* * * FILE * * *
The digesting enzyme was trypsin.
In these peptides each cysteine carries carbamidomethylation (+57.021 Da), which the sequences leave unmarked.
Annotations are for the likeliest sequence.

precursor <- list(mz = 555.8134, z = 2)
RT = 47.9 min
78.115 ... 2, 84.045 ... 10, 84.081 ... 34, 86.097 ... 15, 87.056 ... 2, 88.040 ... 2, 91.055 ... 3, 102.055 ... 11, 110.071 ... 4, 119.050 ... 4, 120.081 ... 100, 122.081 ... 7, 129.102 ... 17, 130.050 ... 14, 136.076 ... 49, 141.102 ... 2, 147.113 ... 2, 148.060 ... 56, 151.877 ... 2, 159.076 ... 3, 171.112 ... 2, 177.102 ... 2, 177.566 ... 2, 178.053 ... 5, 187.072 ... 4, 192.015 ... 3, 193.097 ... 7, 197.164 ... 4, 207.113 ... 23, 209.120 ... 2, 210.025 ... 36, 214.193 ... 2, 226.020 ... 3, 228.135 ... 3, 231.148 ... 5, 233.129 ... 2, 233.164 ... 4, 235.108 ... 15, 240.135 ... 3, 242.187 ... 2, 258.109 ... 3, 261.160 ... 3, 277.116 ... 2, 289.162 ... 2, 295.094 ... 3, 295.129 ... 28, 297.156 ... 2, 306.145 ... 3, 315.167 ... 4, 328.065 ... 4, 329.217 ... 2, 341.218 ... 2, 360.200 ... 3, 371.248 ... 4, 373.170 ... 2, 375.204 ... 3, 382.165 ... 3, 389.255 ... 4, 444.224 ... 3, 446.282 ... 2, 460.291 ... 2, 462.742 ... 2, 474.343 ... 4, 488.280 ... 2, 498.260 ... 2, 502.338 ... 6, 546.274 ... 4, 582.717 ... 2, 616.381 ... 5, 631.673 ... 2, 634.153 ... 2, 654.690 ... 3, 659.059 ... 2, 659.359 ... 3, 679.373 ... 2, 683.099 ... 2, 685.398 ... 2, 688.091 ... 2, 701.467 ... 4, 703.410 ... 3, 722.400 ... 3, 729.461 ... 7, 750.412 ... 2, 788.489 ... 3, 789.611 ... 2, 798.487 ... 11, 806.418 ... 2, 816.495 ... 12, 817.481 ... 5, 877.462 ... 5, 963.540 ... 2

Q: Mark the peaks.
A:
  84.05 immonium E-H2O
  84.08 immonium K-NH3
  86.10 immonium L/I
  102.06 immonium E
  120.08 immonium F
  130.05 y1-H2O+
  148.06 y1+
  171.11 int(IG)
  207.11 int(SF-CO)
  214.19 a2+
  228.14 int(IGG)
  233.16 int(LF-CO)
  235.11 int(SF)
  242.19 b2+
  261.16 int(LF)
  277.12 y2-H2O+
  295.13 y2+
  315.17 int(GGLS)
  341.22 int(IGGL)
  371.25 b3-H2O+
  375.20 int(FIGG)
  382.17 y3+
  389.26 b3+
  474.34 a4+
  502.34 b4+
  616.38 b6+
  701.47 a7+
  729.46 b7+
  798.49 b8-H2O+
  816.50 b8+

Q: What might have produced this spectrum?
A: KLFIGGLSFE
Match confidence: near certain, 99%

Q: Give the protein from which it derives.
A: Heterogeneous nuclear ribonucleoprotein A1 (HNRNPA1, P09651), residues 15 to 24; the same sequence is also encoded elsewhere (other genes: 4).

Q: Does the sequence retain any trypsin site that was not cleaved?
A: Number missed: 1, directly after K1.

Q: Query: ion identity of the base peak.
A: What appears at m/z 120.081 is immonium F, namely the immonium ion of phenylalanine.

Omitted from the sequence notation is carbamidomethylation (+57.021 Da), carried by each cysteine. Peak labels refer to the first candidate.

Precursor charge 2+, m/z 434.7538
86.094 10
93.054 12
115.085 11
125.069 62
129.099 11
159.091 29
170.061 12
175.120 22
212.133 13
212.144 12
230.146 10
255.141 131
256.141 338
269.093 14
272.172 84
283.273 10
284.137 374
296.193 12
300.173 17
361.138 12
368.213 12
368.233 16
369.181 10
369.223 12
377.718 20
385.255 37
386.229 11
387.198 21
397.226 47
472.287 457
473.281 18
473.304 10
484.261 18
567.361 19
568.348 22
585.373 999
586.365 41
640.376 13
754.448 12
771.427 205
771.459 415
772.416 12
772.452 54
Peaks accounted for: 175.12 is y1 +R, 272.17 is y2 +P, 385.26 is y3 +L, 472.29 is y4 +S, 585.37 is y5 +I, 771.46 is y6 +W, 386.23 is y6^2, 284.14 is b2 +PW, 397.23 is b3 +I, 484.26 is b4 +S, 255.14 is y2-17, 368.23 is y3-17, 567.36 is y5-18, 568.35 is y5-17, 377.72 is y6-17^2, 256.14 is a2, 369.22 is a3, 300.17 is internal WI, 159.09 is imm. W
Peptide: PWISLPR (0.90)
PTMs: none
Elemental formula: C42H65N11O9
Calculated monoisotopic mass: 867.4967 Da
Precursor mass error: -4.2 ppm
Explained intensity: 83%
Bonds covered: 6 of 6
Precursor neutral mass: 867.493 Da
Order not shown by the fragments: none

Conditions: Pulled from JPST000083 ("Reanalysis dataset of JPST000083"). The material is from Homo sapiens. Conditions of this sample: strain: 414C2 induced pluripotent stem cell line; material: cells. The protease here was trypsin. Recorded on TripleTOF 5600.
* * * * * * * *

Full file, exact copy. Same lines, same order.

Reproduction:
The digesting enzyme was trypsin.
In these peptides each cysteine carries carbamidomethylation (+57.021 Da), which the sequences leave unmarked.
Annotations are for the likeliest sequence.

precursor <- list(mz = 555.8134, z = 2)
RT = 47.9 min
78.115 ... 2, 84.045 ... 10, 84.081 ... 34, 86.097 ... 15, 87.056 ... 2, 88.040 ... 2, 91.055 ... 3, 102.055 ... 11, 110.071 ... 4, 119.050 ... 4, 120.081 ... 100, 122.081 ... 7, 129.102 ... 17, 130.050 ... 14, 136.076 ... 49, 141.102 ... 2, 147.113 ... 2, 148.060 ... 56, 151.877 ... 2, 159.076 ... 3, 171.112 ... 2, 177.102 ... 2, 177.566 ... 2, 178.053 ... 5, 187.072 ... 4, 192.015 ... 3, 193.097 ... 7, 197.164 ... 4, 207.113 ... 23, 209.120 ... 2, 210.025 ... 36, 214.193 ... 2, 226.020 ... 3, 228.135 ... 3, 231.148 ... 5, 233.129 ... 2, 233.164 ... 4, 235.108 ... 15, 240.135 ... 3, 242.187 ... 2, 258.109 ... 3, 261.160 ... 3, 277.116 ... 2, 289.162 ... 2, 295.094 ... 3, 295.129 ... 28, 297.156 ... 2, 306.145 ... 3, 315.167 ... 4, 328.065 ... 4, 329.217 ... 2, 341.218 ... 2, 360.200 ... 3, 371.248 ... 4, 373.170 ... 2, 375.204 ... 3, 382.165 ... 3, 389.255 ... 4, 444.224 ... 3, 446.282 ... 2, 460.291 ... 2, 462.742 ... 2, 474.343 ... 4, 488.280 ... 2, 498.260 ... 2, 502.338 ... 6, 546.274 ... 4, 582.717 ... 2, 616.381 ... 5, 631.673 ... 2, 634.153 ... 2, 654.690 ... 3, 659.059 ... 2, 659.359 ... 3, 679.373 ... 2, 683.099 ... 2, 685.398 ... 2, 688.091 ... 2, 701.467 ... 4, 703.410 ... 3, 722.400 ... 3, 729.461 ... 7, 750.412 ... 2, 788.489 ... 3, 789.611 ... 2, 798.487 ... 11, 806.418 ... 2, 816.495 ... 12, 817.481 ... 5, 877.462 ... 5, 963.540 ... 2

Q: Mark the peaks.
A:
  84.05 immonium E-H2O
  84.08 immonium K-NH3
  86.10 immonium L/I
  102.06 immonium E
  120.08 immonium F
  130.05 y1-H2O+
  148.06 y1+
  171.11 int(IG)
  207.11 int(SF-CO)
  214.19 a2+
  228.14 int(IGG)
  233.16 int(LF-CO)
  235.11 int(SF)
  242.19 b2+
  261.16 int(LF)
  277.12 y2-H2O+
  295.13 y2+
  315.17 int(GGLS)
  341.22 int(IGGL)
  371.25 b3-H2O+
  375.20 int(FIGG)
  382.17 y3+
  389.26 b3+
  474.34 a4+
  502.34 b4+
  616.38 b6+
  701.47 a7+
  729.46 b7+
  798.49 b8-H2O+
  816.50 b8+

Q: What might have produced this spectrum?
A: KLFIGGLSFE
Match confidence: near certain, 99%

Q: Give the protein from which it derives.
A: Heterogeneous nuclear ribonucleoprotein A1 (HNRNPA1, P09651), residues 15 to 24; the same sequence is also encoded elsewhere (other genes: 4).

Q: Does the sequence retain any trypsin site that was not cleaved?
A: Number missed: 1, directly after K1.

Q: Query: ion identity of the base peak.
A: What appears at m/z 120.081 is immonium F, namely the immonium ion of phenylalanine.

Omitted from the sequence notation is carbamidomethylation (+57.021 Da), carried by each cysteine. Peak labels refer to the first candidate.

Precursor charge 2+, m/z 434.7538
86.094 10
93.054 12
115.085 11
125.069 62
129.099 11
159.091 29
170.061 12
175.120 22
212.133 13
212.144 12
230.146 10
255.141 131
256.141 338
269.093 14
272.172 84
283.273 10
284.137 374
296.193 12
300.173 17
361.138 12
368.213 12
368.233 16
369.181 10
369.223 12
377.718 20
385.255 37
386.229 11
387.198 21
397.226 47
472.287 457
473.281 18
473.304 10
484.261 18
567.361 19
568.348 22
585.373 999
586.365 41
640.376 13
754.448 12
771.427 205
771.459 415
772.416 12
772.452 54
Peaks accounted for: 175.12 is y1 +R, 272.17 is y2 +P, 385.26 is y3 +L, 472.29 is y4 +S, 585.37 is y5 +I, 771.46 is y6 +W, 386.23 is y6^2, 284.14 is b2 +PW, 397.23 is b3 +I, 484.26 is b4 +S, 255.14 is y2-17, 368.23 is y3-17, 567.36 is y5-18, 568.35 is y5-17, 377.72 is y6-17^2, 256.14 is a2, 369.22 is a3, 300.17 is internal WI, 159.09 is imm. W
Peptide: PWISLPR (0.90)
PTMs: none
Elemental formula: C42H65N11O9
Calculated monoisotopic mass: 867.4967 Da
Precursor mass error: -4.2 ppm
Explained intensity: 83%
Bonds covered: 6 of 6
Precursor neutral mass: 867.493 Da
Order not shown by the fragments: none

Conditions: Pulled from JPST000083 ("Reanalysis dataset of JPST000083"). The material is from Homo sapiens. Conditions of this sample: strain: 414C2 induced pluripotent stem cell line; material: cells. The protease here was trypsin. Recorded on TripleTOF 5600.